To entice shoppers this Saturday, many small businesses are rolling out special promotions: Sierra Hay and Feed in Lincoln is dangling 10 percent off all pet collars, leashes or harnesses. Complete Ponds, a water-garden supply store in Roseville, will knock 15 percent off an entire purchase. In midtown Sacramento, the Birkenstock store is shaving 10 percent off Naot shoes, which typically run $100 or more a pair. At Revolution Wines, a Sacramento urban winery, they're offering a six-bottle case of chardonnay and red wines for $99, normally $159.
Beyond a one-day "shop local" reminder, some retailers are banding together in an effort to get shoppers to think a little more broadly about the impact of their shopping choices.
In Sacramento, three local business districts – downtown, midtown and Old Sacramento – are asking shoppers to "Keep Your Green on the Grid," by taking a Facebook pledge to shift two of their holiday purchases to a small, independent retailer between now and Dec. 31.
"If a thousand people commit to spending just $25 worth of their holiday spending at a local, independent retailer, that's $25,000 we generate in sales that stays in our local economy," said Heather Philpott, community and events manager for the Midtown Business Association.
Some consumers have already embraced that notion. Rebecca Sturges, a Sacramento marriage and family therapist, decided several months ago that all of her holiday purchases for family and friends will be done locally.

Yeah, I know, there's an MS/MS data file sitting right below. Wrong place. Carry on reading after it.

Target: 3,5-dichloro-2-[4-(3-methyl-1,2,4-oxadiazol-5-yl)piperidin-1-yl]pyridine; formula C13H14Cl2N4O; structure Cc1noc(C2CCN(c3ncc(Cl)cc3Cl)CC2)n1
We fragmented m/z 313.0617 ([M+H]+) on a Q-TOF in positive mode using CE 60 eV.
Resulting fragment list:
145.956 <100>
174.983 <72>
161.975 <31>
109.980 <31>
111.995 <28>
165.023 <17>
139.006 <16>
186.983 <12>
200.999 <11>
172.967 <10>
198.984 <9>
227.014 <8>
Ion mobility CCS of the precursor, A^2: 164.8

She's buying cycling gear at local bike shops for her husband. She's gone to the kitchenware section of Hollywood Hardware, a neighborhood store, to look for "girlfriend gifts." And to fill two outdoor camping gift boxes for her college-age children, she's even scoured local Goodwill outlets.
Why? "I like the idea that the money I spend stays here in Sacramento, rather than some online retailer 2,000 miles away," said Sturges, a Land Park resident. "It's not all about price or saving a couple dollars online."
The "buy local" effort by the downtown partnership in Sacramento is part of a nationwide push by the Institute for Local Self-Reliance, a Washington, D.C., policy and research group.
According to its recent survey, independent businesses in communities with an active "buy indie/buy local" campaign run by local business and civic groups saw year-over-year revenue growth in the last three years. In 2011, those sales hit 7.2 percent, compared to 2.6 percent in communities without such campaigns, it reported.
Another burst of shop-local enthusiasts are so-called "cash mobs," groups of Facebook friends that descend – cash in hand – on a designated small business on a given day to plump up sales. The idea got started in 2011 and has caught on in dozens of cities across the country. Under unofficial "mob rules," participants are asked to spend $20 each and meet afterward at a local bar to celebrate.
In Sacramento, a Facebook cash-mob group is still trying to get 100 "likes" in order to activate its first event. But it already has a handful of local businesses nominated for the economic honor, including Momo's Meat Market, Time Tested Books and Danny's Mini Donuts in Old Sac.
For devotees of the shop-local movement, it's a way to ensure their local business community stays healthy, lively and profitable. As Sturges put it: "If we're not their customers, who will be?"